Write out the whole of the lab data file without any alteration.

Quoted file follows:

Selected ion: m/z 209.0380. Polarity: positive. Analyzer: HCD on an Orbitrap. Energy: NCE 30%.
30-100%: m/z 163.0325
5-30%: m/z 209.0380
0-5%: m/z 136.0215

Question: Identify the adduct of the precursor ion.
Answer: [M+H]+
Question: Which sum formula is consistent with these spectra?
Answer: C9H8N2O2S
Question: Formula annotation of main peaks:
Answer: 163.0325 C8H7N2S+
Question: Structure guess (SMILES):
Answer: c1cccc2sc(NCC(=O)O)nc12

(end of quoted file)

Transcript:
Selected ion: m/z 209.0380. Polarity: positive. Analyzer: HCD on an Orbitrap. Energy: NCE 30%.
30-100%: m/z 163.0325
5-30%: m/z 209.0380
0-5%: m/z 136.0215

Question: Identify the adduct of the precursor ion.
Answer: [M+H]+
Question: Which sum formula is consistent with these spectra?
Answer: C9H8N2O2S
Question: Formula annotation of main peaks:
Answer: 163.0325 C8H7N2S+
Question: Structure guess (SMILES):
Answer: c1cccc2sc(NCC(=O)O)nc12